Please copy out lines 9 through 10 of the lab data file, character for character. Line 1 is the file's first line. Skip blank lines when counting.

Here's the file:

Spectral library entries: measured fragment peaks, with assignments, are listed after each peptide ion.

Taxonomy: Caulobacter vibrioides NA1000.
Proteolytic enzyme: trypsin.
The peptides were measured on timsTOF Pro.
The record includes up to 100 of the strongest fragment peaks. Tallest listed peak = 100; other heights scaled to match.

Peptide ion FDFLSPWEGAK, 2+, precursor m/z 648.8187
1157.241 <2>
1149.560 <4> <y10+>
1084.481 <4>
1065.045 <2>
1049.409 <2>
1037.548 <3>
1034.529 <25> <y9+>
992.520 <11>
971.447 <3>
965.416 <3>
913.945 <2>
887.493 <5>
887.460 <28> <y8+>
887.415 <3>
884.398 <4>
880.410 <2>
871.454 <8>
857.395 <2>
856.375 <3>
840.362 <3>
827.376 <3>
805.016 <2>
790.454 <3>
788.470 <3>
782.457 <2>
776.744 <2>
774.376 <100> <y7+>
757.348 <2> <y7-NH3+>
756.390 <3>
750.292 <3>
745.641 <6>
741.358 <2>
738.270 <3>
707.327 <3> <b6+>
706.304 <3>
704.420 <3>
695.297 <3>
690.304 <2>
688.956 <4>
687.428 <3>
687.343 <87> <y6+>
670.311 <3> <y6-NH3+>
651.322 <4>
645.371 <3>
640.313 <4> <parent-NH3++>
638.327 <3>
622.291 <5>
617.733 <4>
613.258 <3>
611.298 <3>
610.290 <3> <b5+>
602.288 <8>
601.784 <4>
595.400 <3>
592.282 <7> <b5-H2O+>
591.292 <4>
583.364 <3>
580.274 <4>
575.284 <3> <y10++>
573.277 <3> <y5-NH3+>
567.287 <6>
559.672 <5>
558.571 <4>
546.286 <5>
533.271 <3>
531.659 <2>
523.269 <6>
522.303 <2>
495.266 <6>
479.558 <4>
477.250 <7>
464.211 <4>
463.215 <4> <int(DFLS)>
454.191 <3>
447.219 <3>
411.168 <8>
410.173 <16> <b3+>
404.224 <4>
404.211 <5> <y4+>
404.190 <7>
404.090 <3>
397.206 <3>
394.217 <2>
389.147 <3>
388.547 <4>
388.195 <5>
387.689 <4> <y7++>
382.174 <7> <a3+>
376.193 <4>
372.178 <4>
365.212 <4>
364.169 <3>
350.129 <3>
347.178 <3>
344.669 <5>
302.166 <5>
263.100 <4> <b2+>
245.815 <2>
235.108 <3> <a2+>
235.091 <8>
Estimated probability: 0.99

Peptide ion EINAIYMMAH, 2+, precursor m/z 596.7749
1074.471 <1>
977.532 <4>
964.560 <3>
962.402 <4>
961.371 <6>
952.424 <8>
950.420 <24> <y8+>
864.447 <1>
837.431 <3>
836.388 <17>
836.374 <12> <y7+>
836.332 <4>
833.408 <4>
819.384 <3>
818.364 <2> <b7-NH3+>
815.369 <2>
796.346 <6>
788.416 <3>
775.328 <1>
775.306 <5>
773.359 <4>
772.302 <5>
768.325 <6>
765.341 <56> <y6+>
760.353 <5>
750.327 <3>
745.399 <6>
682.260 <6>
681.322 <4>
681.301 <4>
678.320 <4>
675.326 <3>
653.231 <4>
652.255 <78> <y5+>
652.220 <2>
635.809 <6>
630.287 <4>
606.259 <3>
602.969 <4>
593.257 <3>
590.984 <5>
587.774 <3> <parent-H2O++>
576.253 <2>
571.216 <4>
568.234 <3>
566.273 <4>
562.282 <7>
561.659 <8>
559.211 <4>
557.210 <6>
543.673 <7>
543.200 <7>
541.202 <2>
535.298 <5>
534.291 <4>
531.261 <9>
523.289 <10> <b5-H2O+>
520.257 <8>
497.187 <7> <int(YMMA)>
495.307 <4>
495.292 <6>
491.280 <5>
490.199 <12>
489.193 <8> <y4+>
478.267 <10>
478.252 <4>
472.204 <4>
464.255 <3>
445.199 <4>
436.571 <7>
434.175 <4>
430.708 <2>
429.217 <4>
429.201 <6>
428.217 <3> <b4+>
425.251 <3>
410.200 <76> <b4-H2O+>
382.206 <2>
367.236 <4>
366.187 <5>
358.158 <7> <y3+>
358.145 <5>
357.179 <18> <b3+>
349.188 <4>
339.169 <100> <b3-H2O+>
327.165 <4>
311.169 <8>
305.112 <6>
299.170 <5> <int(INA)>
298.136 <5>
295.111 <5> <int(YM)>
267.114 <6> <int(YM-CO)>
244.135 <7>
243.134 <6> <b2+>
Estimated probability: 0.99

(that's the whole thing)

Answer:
1084.481 <4>
1065.045 <2>